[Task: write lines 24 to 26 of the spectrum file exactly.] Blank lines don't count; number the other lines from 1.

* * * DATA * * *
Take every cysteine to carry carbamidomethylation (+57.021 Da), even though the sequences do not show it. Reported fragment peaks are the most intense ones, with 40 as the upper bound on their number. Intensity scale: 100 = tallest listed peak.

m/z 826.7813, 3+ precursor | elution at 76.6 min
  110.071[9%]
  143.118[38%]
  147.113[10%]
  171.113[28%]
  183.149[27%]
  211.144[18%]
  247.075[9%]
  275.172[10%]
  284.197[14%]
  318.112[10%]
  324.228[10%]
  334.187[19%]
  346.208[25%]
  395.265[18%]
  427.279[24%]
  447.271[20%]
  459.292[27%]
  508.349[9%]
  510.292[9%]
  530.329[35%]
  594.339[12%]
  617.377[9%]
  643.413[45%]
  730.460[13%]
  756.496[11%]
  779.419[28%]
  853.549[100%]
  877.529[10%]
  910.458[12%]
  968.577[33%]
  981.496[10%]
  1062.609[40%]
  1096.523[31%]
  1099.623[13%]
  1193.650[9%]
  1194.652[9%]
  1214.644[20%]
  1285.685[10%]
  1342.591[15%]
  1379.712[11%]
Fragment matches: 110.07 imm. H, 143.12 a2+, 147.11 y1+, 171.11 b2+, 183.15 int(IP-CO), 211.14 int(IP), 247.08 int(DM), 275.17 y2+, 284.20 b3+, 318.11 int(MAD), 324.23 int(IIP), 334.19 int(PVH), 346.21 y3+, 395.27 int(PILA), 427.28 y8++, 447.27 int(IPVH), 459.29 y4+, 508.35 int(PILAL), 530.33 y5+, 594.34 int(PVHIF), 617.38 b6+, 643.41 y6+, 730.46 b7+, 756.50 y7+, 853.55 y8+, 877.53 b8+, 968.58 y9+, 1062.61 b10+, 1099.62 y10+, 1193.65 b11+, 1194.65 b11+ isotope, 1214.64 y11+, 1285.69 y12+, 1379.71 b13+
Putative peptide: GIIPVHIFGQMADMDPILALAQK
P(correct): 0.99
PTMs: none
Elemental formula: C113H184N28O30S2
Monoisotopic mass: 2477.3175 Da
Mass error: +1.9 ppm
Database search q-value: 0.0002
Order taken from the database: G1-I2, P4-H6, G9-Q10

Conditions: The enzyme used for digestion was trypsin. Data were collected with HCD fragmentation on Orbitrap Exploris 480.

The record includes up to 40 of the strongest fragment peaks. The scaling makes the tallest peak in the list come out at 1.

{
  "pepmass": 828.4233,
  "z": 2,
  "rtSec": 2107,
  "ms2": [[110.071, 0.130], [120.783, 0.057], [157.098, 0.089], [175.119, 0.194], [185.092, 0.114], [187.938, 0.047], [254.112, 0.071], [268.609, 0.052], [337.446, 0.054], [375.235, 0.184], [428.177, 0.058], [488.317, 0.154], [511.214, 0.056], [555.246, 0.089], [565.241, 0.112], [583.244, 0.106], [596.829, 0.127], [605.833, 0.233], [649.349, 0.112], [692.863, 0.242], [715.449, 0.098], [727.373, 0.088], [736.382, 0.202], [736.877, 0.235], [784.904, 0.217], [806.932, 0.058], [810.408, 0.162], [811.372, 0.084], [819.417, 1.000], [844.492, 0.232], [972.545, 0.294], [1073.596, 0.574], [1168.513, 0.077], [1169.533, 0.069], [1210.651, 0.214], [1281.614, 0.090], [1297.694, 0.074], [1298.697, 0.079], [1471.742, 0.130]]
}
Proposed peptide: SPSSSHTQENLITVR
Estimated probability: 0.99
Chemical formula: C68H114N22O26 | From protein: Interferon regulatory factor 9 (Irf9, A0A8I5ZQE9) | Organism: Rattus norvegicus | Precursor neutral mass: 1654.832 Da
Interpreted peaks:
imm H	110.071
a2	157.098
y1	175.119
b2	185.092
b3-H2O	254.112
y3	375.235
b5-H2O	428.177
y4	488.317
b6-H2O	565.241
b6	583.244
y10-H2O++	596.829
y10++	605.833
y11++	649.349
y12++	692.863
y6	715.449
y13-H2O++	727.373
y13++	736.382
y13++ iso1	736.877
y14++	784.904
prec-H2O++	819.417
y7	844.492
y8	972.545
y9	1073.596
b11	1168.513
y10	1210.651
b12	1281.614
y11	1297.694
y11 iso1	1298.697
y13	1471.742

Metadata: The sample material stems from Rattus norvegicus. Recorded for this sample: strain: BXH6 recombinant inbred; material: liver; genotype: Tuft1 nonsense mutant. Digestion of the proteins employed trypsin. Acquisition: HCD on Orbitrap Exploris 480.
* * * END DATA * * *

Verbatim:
  617.377[9%]
  643.413[45%]
  730.460[13%]